Then there are gun kits where you buy the gun in an unfinished state. You have to finish the stock and metal parts and fit them together and put the gun together yourself.
February 8, 2013, 01:10 AM
Pistol La Page, cal 44, barel 28 cm is more accurate then my Colt Army 1860 Pietta call 44. Tested at range!
So, if you start with BP toys, single shot pistols may impress you.
As far as you decide to switch later to (tradional looking) BP rifle:
You may choose to take real muzzle loader, such as Mountain Hawken rifle.
This one you use by loading powder and ball from muzzle, down the barrel. Ignition is caps. (To load - you must stand)
Or, you may choose to obtain a breech loader, such as Sharps 1863 sporting, Sharps 1859 infantry, or sharps carbine. This rifle is with falling breech system, is loaded "from the back". And if your intention is target shooting then it can be loaded from lying or sitting position, no need to stand up - just for loading.
Sharps with longer barrels were used to 1000 yards competition in the old days, so you may easily like it.
In later versions, they made sharps with cartridge bullets on black powder.
I am planning now to get myself SHarps 1863 sporting, cal 54, with creedmore sight and malcolm scope.
When you put tradional malcolm scope on thet rifle, you will get probably the first sniper in hystory.
Creedmore sight will improve accuracy, in hunting or range shooting alike, not to mention the Malcolm.
Welcome to BP club!
February 8, 2013, 01:40 AM
A word on equipment:
Later, if you shoot much, consider buying a mold to make your own.
Cloth patches - some pistols like the ball to be wrapped in a cloth patch, may proove more accurate with it. (Pistole La Page for example).
In that case a smaller ball should be used. for cal 44, ball .451 with patch, or .454 witout patch.
Then you need: black powder measure, to measure the load.
Plastic ampoule, which are used to store the powder loads which you prepared at home, and when you get to range, you just pour the measured powder to load to pistol. (saves time at range)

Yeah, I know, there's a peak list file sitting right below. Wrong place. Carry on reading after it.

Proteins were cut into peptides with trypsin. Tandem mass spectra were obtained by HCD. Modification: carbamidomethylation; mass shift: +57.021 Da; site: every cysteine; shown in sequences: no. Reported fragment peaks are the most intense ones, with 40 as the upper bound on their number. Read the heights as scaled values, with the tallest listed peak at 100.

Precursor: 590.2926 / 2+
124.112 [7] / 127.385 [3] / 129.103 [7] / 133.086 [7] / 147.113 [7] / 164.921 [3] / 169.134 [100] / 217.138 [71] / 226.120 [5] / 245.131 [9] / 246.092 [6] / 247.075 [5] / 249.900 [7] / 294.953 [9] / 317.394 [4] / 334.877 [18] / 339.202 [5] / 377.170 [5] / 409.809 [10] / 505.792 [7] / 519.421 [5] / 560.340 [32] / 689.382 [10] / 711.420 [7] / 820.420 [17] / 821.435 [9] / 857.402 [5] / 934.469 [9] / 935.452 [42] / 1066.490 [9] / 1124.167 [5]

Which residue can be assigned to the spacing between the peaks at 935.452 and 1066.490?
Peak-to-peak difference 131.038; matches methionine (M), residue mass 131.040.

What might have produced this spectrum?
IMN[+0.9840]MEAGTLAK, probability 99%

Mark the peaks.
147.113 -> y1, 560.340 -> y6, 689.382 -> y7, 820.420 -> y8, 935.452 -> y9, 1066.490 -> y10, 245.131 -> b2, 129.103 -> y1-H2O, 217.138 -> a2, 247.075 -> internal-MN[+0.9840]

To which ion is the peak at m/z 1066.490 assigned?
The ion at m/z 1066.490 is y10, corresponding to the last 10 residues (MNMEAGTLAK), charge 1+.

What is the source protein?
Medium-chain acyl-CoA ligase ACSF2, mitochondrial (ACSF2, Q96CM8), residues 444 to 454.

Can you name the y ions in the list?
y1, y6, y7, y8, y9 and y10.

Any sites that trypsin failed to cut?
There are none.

"magic" wads, a buffer, which some people put as a buffer (and sealent) between powder load and a ball. For single shot pistol, not really needed but for revolvers this is a must.
For recolvers you will also need some kind of natural grease / sealant to grease the bullets in cylinder, which grease the bullets and prevent a chain fire. It must be made from natural materials, most people make their own, but for start you can buy in the shop factory made. Do not use industrial oil based grease.
Small basic tolls: srew driver, nipple wrench (if its percussion), soft ruber hammer, players, etc
Rammer. For loading.
Binocular, or a scope to observe the accuracy and your hits on target.
Celaning tools. Gun oil. Spray.
They also say, that whoever gets in BP pistol shooting will eventually get in situation to load the ball without powder.
(So far I was lucky)
But for this kind of situation you will need some kind of a claw to extract the ball out of barrel. Check in your gun shop, what they may have on stock.
This is good enogh for start. Later you will add more bits and pieces, based on your experience and preferences.
Spent blackpowder residues are very corrosive. Barrel and metal parts must be cleaned after each shooting session. To clean the metal parts and barrel, the best is to dismantle the gun completely, and metal parts to be washed in warm water and dishwashing soap.
Later, the gun to be assembled and greased with gun oil.
Black powder shooting is fun, because its part shooting, part reloading, and part home gunsmithing. Cleanining the gun is a bitch.
Hope you will like it.